"The spectators can spot the pink and when you are racing in a different uniform, it seems special," junior Kristen Johnson said.

It certainly was special.

ItoroUdo-Imeh, Kristen Johnson, Lauren Johnson and Susan Hubbard ran the ninth-fastest (8:58.72) high school 3,200 relay in the nation this year and the Red Devils became just the second squad in Indiana state finals history to break nine minutes in the event, joining Eastern's 2013 record-setting team.

The win was a springboard for West Lafayette, with an enrollment of 688, which traded blows with Indianapolis schools Pike (enrollment 3,160) and Warren Central (3,602). West Side trailed state champion Pike 43-42 entering the final event and finished third after Pike was third and Warren Central was runner-up in the 1,600 relay.

The third-place showing, WL's best since being runner-up in the first girls state finals in 1974, meant more given that track and field is not broken up into classes based on enrollment figures. Pike finished with 50 points, aided by sophomore LynnaIrby accounting for 37 of them, and Warren Central scored 48. West Lafayette had 42.

"For most of the big schools, this is a typical state meet and for us, it is atypical," WL coach Lane Custer said. "I am a single-class guy all the way. I always have been. We want to know what we can do against these schools. It's your perspective and how you compare yourself."

Regardless of the jersey color, Hubbard brought the large crowd to its feet as she dashed ahead of Carmel during the final 200 meters. Just like last year, Hubbard anchored the state championship relay.

Her split of 2:09.7 was two seconds faster than Plainfield's Samantha Woodford would run later in the night in winning the 800. Hubbard, who also competed in the 1,600 relay, was fourth in the 800 in a school record 2:13.37.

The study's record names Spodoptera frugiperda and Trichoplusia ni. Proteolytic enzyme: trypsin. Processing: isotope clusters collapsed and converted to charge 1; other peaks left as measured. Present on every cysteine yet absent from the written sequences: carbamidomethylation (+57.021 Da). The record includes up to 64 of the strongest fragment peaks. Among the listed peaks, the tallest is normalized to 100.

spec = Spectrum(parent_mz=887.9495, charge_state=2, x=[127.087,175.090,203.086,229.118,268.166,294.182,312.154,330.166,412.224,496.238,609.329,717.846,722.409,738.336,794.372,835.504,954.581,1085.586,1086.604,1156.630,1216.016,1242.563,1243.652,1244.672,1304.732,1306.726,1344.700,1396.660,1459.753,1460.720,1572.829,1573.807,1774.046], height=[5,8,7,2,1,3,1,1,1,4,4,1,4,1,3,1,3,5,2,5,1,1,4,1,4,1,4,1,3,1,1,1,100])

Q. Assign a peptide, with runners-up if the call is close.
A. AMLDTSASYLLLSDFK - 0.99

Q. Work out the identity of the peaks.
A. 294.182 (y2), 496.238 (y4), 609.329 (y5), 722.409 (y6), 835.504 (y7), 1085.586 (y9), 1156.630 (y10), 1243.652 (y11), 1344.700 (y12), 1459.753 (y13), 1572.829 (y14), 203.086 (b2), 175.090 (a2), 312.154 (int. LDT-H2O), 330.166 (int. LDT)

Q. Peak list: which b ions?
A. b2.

"You always want to do better than the past, right?" Hubbard said after the opening relay, unable to clear a grin from her face. "You don't want to lower your standards."

The Red Devils claimed their title one day after the West Side boys won the same event. It is the first time the same team won both 3,200 relay races at the state finals since Carmel in 2001.

Trying to repeat on top of what their male counterparts did 24 hours earlier proved to pack the pressure prior to the meet.

"When the guys won, it became that the girls have to win, too, so two teams win in the same year," Kristen Johnson said.

Kaia Harris also gave the Red Devils an early boost with a third-place throw of 139 feet, 9 inches in the discus.

Harris continued her second-half surge this season with a throw that replicated what she'd been doing leading into Saturday's meet.

"I was throwing close to what I threw today in practices, so I knew I was capable of it, but I didn't know if I would actually pull through with it," the sophomore said.

As Harris was finishing the discus, Udo-Imeh was leading off the 3,200 relay. Just the fourth time she's run the event all season, Udo-Imeh performed as advised.

The freshman hurdler was challenged to open the race with a 2:20 split. Udo-Imeh hit 2:20 flat before letting Kristen Johnson close the gap with a mark of 2:15.2.

Lauren Johnson ran her 800 in 2:13.6, then came back about four hours later to finish runner-up to Anna Rohrer's record-breaking performance in the 3,200. Rohrer outran the field in 10:11.20. Johnson crossed the line in 10:54.43 and West Lafayette senior Rachel Bales wasn't far behind, finishing fourth in 10:58.51.